Tanzania is one of the few sub-Saharan countries where the standard #adventurous traveller dares to go – of course, to take photos of elephants, zebras and wildcats and/or Mount Kilimanjaro aka Africa’s highest mountain. Surprisingly to the adventurer, local humans have more pressing issues than “wearing colourful dresses” and being “poor yet friendly.”
Tanzania gained its independence from Britain in the 1960s. Democracy didn’t thrive, and the socialist unity party CCM became the only legal party in the 1970s.1 The one-party system ended in 1992 with the first democratic elections held in 1995. Conveniently, the CCM has won all elections since. In the last one, the opposition had something like a chance for the first time – which is not cool with the elected president John Magufuli.
Nowadays, opposition politicians get arrested for offences such as criticising the president (“hate speech”) or questioning official statistics. Magufuli’s government also tries to bribe them into joining the CCM, and those refusing to do so tend to die mysteriously. On top of that, various media outlets have been prohibited and pregnant women as well as underage mothers can’t attend schools any longer.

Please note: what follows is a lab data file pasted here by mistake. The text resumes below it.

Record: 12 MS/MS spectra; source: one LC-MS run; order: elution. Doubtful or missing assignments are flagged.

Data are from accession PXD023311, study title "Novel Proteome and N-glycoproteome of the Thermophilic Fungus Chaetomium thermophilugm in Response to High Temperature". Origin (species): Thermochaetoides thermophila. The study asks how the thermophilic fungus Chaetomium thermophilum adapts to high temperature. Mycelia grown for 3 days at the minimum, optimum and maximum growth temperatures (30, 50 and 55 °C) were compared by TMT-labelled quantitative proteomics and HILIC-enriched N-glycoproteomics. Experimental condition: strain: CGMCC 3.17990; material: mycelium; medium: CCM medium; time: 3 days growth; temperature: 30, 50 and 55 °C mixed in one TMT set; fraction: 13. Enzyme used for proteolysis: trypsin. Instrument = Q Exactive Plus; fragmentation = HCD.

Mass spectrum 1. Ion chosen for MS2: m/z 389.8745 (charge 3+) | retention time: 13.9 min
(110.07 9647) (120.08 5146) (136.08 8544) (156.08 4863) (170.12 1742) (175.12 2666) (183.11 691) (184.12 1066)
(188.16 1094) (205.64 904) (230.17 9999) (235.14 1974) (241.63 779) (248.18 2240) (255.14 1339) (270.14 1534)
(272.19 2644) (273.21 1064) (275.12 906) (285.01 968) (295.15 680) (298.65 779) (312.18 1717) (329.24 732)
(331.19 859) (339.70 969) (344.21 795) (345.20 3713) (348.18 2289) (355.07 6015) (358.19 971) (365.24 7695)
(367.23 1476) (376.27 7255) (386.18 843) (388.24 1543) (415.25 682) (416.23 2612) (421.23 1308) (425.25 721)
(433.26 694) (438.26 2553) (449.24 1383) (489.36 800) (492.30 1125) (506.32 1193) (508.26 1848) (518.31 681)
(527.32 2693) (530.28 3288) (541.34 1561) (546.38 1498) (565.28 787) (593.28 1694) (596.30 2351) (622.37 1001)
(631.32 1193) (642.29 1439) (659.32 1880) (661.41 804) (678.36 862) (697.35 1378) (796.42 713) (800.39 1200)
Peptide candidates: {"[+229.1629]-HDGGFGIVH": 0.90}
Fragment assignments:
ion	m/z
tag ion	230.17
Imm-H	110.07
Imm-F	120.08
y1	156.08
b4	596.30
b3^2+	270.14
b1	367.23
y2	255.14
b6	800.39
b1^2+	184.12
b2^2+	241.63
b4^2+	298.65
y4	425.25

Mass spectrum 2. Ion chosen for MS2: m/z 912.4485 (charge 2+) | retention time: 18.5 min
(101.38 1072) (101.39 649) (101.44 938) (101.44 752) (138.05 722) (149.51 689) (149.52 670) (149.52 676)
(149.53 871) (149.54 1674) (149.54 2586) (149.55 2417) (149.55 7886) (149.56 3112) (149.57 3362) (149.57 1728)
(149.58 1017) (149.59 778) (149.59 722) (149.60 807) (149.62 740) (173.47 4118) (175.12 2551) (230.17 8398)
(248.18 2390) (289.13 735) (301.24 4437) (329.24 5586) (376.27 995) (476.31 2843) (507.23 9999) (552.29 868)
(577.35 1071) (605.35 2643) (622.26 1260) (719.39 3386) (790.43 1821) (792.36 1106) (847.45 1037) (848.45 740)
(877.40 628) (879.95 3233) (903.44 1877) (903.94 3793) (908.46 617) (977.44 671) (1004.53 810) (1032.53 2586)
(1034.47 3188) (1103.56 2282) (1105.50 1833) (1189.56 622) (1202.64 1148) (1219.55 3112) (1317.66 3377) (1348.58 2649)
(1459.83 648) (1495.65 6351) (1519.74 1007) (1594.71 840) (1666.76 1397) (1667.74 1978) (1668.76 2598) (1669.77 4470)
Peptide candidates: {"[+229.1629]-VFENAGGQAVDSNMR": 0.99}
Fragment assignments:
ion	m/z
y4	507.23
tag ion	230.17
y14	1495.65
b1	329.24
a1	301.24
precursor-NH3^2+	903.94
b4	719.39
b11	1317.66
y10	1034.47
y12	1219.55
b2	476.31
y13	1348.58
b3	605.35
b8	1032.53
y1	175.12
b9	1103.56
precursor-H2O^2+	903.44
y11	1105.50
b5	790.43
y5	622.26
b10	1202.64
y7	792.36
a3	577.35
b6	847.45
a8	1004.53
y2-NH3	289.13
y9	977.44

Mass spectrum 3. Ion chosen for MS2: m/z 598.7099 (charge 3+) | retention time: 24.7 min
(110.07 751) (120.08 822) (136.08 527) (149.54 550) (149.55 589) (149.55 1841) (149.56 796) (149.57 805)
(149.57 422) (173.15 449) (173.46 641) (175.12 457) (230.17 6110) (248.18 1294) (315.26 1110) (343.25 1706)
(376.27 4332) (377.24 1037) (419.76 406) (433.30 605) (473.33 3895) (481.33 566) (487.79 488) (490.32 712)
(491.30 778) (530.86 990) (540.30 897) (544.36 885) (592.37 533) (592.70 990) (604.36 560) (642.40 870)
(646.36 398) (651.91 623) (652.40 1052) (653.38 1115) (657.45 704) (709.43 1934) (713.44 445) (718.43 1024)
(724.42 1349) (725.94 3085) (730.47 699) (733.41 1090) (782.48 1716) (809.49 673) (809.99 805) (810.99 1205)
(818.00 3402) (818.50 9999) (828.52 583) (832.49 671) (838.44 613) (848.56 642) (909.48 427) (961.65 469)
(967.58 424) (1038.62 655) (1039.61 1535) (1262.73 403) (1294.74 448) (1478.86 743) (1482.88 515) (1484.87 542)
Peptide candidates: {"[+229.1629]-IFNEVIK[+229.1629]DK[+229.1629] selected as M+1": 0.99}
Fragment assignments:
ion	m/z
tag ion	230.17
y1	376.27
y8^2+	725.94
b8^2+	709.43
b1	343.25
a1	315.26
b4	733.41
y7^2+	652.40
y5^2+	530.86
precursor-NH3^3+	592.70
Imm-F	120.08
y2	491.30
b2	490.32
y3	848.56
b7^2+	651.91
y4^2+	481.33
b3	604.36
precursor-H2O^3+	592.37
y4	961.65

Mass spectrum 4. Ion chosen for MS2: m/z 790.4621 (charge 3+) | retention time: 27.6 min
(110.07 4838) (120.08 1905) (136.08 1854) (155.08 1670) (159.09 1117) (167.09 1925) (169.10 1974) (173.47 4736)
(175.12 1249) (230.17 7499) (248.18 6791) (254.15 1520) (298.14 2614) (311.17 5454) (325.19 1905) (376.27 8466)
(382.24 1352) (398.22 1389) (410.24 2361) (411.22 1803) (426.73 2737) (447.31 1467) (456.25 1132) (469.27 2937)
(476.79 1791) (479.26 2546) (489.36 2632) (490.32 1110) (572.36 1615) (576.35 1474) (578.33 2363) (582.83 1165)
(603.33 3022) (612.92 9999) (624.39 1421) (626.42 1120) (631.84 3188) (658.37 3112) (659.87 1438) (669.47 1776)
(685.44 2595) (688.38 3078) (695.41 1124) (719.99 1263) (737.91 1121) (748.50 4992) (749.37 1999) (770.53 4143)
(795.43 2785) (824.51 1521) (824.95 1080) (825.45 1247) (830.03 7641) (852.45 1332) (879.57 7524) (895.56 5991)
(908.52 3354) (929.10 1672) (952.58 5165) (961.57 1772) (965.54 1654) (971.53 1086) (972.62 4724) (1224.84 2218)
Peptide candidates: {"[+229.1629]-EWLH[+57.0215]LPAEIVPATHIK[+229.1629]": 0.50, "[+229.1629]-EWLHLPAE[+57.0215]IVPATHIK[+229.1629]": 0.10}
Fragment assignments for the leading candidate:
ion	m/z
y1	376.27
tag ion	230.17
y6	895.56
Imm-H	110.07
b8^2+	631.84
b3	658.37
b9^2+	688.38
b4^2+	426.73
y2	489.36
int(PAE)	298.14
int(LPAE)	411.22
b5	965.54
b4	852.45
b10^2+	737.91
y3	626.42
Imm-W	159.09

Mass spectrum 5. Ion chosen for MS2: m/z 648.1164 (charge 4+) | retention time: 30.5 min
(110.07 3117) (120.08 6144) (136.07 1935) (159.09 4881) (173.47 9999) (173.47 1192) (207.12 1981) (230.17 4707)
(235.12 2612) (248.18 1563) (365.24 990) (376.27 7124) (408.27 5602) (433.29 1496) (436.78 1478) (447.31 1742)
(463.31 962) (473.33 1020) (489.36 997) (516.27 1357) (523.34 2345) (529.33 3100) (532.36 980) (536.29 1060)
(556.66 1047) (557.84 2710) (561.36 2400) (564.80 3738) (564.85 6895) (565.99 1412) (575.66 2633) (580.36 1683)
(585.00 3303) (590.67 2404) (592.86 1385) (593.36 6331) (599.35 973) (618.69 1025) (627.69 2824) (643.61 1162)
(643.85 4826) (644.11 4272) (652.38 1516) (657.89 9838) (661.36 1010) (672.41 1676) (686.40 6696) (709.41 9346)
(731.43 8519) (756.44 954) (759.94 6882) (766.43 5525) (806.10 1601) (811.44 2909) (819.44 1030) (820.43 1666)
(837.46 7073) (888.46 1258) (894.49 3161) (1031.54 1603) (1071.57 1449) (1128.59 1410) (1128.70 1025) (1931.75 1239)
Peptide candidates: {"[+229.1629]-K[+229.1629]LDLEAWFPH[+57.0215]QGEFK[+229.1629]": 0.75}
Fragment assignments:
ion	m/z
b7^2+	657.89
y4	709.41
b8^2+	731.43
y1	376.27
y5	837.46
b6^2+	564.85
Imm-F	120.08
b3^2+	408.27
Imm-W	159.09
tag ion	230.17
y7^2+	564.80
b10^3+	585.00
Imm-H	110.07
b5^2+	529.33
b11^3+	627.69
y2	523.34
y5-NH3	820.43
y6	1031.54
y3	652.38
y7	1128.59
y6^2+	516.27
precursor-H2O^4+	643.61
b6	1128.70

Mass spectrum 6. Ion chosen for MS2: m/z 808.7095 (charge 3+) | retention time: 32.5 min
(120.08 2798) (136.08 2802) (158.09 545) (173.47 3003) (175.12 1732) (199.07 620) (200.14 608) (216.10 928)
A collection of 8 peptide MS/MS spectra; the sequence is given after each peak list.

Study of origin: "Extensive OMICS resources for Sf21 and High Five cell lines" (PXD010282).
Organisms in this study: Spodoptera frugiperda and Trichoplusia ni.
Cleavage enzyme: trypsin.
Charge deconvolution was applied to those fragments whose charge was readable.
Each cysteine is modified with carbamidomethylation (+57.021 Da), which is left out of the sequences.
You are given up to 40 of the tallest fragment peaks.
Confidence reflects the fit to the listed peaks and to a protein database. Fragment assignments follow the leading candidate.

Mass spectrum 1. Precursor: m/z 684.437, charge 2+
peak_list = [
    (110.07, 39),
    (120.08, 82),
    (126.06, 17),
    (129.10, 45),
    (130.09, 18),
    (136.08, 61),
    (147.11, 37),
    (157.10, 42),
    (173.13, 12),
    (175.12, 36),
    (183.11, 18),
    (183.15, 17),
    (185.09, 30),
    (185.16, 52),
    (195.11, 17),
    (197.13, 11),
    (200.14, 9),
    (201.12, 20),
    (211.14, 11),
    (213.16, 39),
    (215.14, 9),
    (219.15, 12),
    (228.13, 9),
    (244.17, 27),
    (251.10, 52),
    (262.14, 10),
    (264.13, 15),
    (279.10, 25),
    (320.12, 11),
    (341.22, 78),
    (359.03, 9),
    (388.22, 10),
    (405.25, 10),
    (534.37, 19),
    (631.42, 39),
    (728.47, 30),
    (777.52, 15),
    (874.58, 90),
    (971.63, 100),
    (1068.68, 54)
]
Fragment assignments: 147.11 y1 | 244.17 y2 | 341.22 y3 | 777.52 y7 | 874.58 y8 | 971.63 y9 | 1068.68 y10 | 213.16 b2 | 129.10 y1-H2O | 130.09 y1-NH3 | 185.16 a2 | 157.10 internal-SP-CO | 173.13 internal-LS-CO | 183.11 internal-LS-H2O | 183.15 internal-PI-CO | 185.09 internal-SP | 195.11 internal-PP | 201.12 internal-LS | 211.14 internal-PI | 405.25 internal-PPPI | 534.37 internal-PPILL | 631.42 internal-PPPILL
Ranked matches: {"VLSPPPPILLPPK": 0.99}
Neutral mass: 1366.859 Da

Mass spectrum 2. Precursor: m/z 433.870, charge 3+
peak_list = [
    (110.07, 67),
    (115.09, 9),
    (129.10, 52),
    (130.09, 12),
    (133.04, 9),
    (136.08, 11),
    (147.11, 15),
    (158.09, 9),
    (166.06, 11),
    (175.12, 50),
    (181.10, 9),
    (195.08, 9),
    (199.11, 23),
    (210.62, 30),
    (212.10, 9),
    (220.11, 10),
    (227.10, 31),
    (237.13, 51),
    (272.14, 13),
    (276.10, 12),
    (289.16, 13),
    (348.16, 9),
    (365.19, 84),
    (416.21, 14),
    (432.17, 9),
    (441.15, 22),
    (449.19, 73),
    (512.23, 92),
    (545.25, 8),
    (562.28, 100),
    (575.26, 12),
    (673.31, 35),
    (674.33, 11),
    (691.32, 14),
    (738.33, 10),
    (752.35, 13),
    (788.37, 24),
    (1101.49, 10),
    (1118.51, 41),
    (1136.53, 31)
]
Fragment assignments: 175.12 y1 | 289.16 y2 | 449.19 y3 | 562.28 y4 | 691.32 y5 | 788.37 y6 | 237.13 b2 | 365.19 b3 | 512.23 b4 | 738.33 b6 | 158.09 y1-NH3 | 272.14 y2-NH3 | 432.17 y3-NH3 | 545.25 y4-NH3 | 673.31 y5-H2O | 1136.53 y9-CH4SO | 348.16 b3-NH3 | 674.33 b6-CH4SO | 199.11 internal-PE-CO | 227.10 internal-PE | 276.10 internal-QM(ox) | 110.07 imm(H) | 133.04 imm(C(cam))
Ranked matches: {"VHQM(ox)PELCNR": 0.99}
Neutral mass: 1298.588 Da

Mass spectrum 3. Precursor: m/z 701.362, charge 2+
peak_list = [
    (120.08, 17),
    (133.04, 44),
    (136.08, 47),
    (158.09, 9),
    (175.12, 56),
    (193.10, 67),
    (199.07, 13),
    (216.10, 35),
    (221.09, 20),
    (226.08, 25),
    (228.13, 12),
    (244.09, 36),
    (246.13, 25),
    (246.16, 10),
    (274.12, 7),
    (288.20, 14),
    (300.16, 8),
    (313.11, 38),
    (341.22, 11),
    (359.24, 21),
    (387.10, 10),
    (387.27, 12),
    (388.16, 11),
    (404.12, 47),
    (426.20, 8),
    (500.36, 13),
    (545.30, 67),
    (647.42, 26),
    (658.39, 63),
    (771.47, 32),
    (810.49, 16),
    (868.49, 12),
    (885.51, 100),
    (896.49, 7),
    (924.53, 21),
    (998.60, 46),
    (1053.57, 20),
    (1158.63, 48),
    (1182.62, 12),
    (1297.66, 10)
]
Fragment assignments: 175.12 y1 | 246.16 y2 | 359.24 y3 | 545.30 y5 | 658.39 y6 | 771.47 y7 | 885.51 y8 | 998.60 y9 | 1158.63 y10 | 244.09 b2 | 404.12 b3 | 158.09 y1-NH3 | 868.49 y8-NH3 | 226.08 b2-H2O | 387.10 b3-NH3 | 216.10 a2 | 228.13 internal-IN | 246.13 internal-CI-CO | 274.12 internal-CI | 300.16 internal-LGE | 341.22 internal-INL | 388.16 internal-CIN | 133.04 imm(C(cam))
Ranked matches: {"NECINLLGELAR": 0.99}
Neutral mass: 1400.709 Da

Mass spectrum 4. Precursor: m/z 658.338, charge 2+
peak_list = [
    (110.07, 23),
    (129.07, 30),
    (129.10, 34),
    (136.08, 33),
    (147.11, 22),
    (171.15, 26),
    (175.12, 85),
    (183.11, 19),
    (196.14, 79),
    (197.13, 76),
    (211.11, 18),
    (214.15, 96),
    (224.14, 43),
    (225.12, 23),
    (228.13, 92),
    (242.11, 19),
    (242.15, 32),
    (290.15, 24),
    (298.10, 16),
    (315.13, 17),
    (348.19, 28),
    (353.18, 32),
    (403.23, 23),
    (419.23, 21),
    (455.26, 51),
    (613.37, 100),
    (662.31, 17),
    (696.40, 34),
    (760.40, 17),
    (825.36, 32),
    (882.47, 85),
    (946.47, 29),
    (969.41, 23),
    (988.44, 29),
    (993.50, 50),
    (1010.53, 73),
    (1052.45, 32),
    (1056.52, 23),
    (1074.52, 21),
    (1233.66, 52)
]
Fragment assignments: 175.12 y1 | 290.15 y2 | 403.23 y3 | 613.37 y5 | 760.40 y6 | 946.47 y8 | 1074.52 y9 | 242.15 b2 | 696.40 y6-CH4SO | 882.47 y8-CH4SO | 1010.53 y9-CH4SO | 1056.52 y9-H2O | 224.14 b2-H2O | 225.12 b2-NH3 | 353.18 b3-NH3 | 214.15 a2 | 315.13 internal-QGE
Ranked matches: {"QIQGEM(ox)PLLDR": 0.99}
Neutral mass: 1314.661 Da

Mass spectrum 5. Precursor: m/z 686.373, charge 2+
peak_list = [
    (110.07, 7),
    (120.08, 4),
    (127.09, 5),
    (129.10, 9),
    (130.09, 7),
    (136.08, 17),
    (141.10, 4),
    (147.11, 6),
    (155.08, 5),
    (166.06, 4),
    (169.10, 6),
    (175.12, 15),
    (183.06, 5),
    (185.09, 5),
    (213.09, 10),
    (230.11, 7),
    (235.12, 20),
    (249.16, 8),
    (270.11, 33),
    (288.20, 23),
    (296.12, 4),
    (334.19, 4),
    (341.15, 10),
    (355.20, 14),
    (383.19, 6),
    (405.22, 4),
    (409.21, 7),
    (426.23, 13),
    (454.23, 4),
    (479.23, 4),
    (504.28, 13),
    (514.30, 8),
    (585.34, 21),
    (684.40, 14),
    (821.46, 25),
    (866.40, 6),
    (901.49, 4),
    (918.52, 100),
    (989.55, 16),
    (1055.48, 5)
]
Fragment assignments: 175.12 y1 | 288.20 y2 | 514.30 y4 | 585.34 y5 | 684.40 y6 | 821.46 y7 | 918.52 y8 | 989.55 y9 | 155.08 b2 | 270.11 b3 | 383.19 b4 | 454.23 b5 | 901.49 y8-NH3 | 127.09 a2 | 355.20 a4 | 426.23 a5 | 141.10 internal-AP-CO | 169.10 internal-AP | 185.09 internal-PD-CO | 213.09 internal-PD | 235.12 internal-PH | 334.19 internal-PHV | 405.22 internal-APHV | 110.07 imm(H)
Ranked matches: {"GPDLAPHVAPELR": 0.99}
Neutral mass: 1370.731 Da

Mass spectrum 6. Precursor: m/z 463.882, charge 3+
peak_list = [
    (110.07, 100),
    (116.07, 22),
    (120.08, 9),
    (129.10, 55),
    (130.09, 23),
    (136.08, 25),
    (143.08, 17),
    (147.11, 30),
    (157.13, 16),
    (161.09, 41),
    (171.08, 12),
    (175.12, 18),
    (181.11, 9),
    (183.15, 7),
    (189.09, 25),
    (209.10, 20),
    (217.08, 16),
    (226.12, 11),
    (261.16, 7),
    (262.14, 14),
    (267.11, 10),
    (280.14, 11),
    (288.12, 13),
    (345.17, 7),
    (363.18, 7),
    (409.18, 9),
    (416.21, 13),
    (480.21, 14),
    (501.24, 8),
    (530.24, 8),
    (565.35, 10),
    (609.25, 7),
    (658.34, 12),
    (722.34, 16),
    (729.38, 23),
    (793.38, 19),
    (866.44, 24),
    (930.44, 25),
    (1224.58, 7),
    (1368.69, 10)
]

The growing repression is notoriously bad for the LGBT community. Being gay is punished with at least 30 years in prison, and politicians fighting for LGBT rights are often incarcerated. Moreover, health centres that help people with LGBT concerns are forced to close down which means many gay people lose access to HIV prevention and medication. Earlier this month (Nov 2018), a task force comprising doctors and policemen was created to track down homosexuals in Dar es Salaam. The police use humiliating anal “examinations” to determine whether a person is gay, and torture and rape accordingly.
Magufuli’s presidency is not just marked by a deterioration in human rights but also the economy. Tanzania became popular with donors and investors in the 1990s when it introduced kind of a stable democracy. Foreign direct investments often averaged 4 percent of the GDP and the GDP per capita doubled between 1994 and 2018. The economy grew between 6 and 7 percent throughout the last decade – and the government claims it still does. However, the claim neither seems logical with a government that, for example, threatens businesses with arbitrary taxation nor factual because indicators such as credit growth worsen.